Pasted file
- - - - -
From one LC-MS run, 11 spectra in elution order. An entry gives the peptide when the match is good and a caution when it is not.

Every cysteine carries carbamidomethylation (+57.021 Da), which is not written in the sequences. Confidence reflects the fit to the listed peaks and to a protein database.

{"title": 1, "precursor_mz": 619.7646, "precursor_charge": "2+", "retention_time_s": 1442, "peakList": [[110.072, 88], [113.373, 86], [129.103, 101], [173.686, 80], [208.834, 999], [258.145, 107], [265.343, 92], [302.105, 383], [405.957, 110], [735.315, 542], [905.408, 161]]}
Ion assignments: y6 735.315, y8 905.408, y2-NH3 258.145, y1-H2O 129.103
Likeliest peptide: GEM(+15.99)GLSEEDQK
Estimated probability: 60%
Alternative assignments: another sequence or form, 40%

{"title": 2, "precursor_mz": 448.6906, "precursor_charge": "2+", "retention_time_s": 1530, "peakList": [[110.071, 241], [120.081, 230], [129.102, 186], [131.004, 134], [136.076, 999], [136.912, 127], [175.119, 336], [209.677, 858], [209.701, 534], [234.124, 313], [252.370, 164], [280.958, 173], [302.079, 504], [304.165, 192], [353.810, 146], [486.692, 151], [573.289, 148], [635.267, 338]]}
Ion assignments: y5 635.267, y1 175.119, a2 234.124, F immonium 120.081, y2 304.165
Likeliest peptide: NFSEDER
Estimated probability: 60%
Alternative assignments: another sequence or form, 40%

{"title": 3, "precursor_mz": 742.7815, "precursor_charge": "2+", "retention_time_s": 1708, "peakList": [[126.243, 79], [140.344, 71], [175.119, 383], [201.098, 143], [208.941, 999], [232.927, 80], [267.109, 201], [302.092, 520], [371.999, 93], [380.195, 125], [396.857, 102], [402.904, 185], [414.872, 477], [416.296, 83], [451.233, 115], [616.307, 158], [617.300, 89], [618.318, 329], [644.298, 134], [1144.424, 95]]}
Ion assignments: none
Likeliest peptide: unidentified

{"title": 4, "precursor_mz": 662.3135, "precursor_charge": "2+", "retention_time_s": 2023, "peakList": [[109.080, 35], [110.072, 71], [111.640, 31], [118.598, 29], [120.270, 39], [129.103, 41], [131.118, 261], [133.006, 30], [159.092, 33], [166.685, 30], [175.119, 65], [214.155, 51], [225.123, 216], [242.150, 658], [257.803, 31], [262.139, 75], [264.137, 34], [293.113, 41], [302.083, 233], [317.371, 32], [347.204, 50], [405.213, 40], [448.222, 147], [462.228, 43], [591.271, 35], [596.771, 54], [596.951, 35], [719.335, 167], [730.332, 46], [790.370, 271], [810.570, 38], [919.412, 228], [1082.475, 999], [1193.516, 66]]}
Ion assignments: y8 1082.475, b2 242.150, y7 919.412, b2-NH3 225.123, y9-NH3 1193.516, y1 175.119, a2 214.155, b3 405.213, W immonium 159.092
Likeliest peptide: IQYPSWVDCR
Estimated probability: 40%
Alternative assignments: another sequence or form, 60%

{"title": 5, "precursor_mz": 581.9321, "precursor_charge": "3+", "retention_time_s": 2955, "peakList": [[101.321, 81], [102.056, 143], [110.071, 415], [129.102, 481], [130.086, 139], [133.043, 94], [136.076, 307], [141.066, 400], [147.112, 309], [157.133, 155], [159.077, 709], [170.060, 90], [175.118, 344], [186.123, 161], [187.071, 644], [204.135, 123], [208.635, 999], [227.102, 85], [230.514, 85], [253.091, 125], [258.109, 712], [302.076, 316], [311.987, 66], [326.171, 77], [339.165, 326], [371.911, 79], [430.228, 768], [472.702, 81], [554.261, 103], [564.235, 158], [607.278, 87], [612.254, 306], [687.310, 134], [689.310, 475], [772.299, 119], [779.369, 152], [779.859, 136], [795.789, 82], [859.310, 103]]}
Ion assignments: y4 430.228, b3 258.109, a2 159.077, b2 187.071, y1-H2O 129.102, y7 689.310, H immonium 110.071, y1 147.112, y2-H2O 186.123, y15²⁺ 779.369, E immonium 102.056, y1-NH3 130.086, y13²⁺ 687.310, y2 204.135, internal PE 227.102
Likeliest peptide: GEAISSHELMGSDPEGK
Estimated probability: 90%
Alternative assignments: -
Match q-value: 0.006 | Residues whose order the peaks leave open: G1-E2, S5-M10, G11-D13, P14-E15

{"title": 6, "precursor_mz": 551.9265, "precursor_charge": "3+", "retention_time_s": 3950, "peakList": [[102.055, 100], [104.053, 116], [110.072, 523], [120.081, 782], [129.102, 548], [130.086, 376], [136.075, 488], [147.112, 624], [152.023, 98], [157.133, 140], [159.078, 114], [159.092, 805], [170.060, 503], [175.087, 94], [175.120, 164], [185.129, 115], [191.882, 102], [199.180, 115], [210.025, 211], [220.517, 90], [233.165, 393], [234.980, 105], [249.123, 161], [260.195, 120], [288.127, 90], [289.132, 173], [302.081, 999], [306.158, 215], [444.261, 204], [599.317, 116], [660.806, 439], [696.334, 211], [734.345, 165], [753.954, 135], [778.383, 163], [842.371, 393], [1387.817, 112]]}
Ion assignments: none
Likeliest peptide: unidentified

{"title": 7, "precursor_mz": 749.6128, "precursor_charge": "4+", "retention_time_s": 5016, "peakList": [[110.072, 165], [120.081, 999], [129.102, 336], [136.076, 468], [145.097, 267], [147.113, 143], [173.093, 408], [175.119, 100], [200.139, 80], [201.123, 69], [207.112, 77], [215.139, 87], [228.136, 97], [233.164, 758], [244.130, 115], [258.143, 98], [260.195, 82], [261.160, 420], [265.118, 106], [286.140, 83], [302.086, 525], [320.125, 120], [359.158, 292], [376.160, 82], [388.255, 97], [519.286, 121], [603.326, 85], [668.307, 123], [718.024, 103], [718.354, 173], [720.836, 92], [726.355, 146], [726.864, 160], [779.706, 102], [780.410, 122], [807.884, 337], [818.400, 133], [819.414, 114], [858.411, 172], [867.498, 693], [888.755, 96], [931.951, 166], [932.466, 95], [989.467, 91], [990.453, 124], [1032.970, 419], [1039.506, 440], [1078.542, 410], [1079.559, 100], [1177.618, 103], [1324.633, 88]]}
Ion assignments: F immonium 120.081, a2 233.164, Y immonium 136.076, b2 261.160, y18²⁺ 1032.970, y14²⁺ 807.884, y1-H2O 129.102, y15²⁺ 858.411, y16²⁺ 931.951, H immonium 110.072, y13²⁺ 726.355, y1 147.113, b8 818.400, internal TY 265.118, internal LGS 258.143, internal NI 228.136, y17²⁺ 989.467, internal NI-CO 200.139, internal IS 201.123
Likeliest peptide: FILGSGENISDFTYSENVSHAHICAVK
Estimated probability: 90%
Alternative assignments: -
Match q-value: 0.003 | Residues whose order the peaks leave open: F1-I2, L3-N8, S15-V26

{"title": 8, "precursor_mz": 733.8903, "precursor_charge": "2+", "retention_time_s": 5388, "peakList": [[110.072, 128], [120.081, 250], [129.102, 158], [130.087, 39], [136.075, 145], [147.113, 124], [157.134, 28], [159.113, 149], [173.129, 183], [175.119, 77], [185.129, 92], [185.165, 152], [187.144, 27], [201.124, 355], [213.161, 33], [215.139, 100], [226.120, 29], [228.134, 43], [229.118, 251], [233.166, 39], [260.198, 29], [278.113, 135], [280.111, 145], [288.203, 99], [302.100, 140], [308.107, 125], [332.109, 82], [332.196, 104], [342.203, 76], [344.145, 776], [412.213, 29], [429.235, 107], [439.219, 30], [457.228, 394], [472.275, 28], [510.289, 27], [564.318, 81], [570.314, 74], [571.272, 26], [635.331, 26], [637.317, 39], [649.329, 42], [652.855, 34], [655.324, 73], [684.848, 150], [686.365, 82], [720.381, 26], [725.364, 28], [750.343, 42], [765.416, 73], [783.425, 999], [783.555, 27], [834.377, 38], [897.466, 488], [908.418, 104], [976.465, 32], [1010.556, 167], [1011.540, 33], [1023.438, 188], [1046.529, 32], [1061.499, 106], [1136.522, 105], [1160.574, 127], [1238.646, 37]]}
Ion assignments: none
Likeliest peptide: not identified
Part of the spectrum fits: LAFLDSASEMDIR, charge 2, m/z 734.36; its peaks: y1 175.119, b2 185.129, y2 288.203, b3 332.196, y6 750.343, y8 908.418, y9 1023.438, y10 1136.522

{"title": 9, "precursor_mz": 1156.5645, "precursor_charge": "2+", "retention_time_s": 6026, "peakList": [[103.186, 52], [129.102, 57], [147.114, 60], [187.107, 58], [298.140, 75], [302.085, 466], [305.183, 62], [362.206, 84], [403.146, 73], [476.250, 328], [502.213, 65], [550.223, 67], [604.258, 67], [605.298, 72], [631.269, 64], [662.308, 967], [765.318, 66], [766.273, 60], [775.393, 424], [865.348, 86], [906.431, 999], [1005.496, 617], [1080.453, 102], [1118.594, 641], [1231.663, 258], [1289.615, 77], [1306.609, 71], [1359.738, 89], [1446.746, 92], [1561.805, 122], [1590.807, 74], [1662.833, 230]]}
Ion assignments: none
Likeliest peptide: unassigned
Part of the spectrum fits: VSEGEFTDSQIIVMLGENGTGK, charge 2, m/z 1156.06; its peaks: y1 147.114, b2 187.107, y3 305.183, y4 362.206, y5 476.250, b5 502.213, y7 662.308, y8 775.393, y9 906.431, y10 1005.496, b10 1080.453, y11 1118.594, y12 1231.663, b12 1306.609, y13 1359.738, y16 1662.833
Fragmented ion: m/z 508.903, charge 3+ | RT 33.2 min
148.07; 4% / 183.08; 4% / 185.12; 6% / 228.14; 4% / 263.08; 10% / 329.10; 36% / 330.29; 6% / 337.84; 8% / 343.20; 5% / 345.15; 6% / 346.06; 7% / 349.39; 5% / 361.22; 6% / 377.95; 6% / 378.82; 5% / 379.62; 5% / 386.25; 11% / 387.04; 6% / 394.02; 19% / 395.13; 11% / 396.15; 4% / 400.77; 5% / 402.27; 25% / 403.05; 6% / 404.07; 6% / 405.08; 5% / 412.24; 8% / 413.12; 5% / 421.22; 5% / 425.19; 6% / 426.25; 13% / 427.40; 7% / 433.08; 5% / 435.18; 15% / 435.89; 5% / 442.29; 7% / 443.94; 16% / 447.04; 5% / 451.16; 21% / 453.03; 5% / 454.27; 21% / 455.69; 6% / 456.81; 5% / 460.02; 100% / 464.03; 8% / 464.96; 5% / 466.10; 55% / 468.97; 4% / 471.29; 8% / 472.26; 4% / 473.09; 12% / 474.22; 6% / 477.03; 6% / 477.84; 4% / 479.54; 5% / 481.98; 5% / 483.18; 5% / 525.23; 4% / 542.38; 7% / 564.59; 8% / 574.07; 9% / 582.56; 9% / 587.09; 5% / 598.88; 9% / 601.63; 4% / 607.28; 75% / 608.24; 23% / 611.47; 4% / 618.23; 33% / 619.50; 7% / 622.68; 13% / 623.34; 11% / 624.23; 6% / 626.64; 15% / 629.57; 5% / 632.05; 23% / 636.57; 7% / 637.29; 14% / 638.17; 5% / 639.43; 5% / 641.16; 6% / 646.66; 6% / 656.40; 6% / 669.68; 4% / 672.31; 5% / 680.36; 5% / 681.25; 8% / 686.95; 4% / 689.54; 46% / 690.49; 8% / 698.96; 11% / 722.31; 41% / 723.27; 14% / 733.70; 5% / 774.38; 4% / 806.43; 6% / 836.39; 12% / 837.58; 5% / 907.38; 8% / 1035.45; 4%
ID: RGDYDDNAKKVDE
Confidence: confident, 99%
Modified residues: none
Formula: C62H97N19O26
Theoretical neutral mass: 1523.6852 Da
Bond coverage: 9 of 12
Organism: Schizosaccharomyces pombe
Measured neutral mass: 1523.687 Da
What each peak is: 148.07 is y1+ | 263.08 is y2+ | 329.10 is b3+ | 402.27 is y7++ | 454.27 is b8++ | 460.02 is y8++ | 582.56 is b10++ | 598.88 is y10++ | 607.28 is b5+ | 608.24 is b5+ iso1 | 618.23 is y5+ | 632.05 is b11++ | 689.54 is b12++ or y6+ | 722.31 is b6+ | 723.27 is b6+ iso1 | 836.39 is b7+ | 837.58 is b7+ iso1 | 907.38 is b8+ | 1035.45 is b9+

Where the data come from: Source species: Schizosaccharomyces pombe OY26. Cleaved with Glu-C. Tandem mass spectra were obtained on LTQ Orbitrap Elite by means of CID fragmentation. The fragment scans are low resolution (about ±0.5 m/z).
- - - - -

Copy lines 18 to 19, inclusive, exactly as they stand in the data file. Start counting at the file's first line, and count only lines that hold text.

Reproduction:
Likeliest peptide: IQYPSWVDCR
Estimated probability: 40%